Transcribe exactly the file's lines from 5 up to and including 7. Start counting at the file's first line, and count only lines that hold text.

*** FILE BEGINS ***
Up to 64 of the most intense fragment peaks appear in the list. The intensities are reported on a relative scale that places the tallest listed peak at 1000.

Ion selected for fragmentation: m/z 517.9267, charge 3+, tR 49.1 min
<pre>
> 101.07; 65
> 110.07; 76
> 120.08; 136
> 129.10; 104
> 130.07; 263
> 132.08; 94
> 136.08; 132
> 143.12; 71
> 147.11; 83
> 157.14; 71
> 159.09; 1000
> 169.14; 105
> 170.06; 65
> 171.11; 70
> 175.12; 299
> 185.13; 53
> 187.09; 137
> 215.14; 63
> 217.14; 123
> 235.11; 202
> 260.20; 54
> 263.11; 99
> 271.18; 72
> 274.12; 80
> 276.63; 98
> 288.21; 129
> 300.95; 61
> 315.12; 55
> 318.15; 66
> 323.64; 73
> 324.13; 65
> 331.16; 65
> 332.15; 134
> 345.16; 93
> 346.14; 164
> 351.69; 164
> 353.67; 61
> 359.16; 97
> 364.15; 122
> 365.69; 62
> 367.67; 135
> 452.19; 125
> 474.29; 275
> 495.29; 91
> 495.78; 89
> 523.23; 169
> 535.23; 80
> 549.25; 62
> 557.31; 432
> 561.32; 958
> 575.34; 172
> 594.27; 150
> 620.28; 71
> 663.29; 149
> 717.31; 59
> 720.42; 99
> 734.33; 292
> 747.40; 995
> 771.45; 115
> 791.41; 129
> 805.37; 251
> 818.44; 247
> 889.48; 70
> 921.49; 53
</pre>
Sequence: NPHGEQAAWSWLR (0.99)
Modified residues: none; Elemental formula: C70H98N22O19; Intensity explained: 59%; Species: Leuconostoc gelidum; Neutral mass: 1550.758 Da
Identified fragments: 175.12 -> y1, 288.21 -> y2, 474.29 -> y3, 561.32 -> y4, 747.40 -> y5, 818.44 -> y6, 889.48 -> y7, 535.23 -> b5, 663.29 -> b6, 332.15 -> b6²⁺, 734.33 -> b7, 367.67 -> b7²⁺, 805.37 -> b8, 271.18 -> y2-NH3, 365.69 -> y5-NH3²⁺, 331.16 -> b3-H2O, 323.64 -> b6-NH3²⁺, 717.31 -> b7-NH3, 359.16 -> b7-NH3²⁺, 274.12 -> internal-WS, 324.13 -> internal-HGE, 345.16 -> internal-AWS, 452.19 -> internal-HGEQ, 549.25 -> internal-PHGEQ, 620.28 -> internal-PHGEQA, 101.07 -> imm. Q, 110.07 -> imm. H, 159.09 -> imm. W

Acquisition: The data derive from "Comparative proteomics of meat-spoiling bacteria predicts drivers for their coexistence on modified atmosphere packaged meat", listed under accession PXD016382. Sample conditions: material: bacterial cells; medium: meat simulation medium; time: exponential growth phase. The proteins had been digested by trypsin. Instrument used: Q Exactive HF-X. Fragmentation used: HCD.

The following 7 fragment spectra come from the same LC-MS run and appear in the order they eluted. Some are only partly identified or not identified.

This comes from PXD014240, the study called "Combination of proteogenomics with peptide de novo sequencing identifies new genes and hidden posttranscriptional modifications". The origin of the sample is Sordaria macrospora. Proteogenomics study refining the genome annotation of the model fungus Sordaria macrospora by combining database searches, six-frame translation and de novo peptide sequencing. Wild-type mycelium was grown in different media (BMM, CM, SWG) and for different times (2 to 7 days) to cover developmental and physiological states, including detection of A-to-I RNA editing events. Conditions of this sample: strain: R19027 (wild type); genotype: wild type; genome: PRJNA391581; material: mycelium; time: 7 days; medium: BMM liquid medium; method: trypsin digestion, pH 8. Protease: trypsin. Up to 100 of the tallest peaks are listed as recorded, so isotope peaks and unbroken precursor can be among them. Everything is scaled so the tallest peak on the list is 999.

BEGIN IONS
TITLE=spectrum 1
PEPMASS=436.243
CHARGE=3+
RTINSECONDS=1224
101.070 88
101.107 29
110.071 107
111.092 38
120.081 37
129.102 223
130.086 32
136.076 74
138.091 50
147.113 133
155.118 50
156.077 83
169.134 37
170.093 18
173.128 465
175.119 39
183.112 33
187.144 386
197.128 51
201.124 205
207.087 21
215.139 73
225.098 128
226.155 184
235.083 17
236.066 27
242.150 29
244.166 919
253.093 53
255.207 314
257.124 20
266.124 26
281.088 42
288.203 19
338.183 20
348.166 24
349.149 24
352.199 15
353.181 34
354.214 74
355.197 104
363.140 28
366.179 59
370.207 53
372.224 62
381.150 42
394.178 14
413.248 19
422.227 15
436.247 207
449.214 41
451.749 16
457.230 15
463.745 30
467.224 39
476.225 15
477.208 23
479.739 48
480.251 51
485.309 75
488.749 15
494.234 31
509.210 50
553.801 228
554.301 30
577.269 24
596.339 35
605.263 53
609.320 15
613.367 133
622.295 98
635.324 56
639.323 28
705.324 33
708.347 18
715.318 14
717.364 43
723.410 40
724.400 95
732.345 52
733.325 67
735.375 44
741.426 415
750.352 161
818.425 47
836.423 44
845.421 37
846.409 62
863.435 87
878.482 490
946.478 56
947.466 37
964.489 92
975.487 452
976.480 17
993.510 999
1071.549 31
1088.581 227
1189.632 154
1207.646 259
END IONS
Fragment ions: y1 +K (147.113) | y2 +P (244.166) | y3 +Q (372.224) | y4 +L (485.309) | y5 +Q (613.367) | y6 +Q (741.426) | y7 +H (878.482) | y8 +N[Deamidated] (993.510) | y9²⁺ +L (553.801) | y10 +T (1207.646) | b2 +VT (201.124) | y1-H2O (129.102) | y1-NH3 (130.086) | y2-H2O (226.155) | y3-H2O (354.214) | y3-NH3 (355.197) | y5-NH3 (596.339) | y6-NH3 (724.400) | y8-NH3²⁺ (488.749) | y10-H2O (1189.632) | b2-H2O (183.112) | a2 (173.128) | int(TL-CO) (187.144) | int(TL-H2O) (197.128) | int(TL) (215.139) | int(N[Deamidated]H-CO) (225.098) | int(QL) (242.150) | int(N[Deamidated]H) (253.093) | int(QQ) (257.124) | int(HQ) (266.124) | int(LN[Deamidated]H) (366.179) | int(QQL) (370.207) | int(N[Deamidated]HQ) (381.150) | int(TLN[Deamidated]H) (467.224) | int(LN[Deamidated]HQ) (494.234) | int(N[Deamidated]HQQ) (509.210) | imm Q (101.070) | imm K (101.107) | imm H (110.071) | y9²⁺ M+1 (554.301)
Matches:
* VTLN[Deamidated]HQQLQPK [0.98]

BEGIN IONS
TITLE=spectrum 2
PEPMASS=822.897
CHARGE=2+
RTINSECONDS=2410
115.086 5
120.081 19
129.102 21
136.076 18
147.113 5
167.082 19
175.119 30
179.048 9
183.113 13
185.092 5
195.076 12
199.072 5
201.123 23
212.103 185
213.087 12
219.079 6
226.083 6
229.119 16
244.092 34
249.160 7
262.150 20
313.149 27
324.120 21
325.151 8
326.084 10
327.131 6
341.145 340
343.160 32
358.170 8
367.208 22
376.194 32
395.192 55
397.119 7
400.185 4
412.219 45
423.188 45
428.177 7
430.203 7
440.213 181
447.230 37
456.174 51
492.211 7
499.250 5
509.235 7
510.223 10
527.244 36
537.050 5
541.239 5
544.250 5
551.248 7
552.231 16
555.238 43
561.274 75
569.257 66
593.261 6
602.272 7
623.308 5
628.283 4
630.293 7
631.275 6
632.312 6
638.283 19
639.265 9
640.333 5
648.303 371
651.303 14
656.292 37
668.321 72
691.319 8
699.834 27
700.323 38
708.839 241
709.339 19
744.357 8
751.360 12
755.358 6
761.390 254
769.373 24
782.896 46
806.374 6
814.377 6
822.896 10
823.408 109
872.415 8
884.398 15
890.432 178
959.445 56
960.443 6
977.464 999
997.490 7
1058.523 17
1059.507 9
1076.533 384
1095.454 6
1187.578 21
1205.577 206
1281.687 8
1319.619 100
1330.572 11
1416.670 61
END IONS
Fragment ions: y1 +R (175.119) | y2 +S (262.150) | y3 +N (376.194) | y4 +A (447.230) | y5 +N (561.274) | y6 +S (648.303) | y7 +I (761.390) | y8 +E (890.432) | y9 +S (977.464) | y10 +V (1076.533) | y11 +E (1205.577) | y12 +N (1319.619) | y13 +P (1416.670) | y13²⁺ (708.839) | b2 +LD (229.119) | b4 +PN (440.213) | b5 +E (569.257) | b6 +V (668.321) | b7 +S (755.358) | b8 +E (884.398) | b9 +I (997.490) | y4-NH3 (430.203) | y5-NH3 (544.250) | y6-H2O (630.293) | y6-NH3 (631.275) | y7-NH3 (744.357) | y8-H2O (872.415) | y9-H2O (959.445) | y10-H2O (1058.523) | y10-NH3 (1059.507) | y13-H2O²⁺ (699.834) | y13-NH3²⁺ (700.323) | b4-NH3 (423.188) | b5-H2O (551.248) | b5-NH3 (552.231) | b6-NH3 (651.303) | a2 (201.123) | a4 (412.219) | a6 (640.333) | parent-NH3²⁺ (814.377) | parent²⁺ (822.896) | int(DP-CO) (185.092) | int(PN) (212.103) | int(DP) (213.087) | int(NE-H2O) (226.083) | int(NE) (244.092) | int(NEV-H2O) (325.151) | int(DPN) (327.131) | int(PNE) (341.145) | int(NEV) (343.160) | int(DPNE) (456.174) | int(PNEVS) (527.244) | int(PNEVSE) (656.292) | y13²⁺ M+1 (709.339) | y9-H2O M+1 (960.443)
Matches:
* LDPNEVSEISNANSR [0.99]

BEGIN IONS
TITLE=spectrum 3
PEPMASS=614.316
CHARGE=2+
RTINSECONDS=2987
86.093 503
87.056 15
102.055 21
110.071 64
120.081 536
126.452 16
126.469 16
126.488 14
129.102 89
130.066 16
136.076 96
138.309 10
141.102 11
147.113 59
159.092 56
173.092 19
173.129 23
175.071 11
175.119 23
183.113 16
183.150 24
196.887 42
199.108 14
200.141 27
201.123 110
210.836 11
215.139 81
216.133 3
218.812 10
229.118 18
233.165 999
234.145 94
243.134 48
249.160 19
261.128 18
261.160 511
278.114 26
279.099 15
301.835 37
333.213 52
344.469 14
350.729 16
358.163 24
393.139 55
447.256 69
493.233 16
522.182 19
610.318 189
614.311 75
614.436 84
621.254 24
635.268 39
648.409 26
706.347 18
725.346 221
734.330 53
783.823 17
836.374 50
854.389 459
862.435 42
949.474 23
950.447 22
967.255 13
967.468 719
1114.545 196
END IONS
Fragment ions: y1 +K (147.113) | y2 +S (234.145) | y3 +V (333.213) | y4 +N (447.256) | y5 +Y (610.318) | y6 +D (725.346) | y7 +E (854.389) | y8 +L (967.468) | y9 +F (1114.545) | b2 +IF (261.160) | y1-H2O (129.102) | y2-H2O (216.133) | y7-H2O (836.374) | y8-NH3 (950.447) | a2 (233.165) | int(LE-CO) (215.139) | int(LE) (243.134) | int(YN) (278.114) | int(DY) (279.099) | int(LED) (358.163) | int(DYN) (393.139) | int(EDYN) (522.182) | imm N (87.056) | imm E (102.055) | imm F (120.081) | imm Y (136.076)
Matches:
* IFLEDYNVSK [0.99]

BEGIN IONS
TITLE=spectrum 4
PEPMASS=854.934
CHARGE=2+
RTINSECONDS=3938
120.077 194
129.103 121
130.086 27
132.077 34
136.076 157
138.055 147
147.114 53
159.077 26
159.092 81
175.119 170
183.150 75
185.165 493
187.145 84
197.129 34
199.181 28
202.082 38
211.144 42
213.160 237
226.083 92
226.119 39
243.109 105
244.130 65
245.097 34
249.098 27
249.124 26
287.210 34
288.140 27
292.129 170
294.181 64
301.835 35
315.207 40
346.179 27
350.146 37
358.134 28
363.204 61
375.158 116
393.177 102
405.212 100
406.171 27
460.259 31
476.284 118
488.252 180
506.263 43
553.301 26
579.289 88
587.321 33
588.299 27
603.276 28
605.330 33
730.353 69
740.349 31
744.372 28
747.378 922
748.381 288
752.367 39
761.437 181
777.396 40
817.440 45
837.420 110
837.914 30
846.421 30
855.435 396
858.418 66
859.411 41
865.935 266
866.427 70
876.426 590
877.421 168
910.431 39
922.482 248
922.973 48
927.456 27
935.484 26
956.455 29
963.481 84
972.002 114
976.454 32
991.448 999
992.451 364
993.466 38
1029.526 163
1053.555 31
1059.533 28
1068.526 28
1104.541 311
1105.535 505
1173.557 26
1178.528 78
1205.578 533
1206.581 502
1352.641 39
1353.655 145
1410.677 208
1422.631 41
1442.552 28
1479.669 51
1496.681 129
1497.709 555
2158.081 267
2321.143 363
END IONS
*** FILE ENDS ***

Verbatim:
> 110.07; 76
> 120.08; 136
> 129.10; 104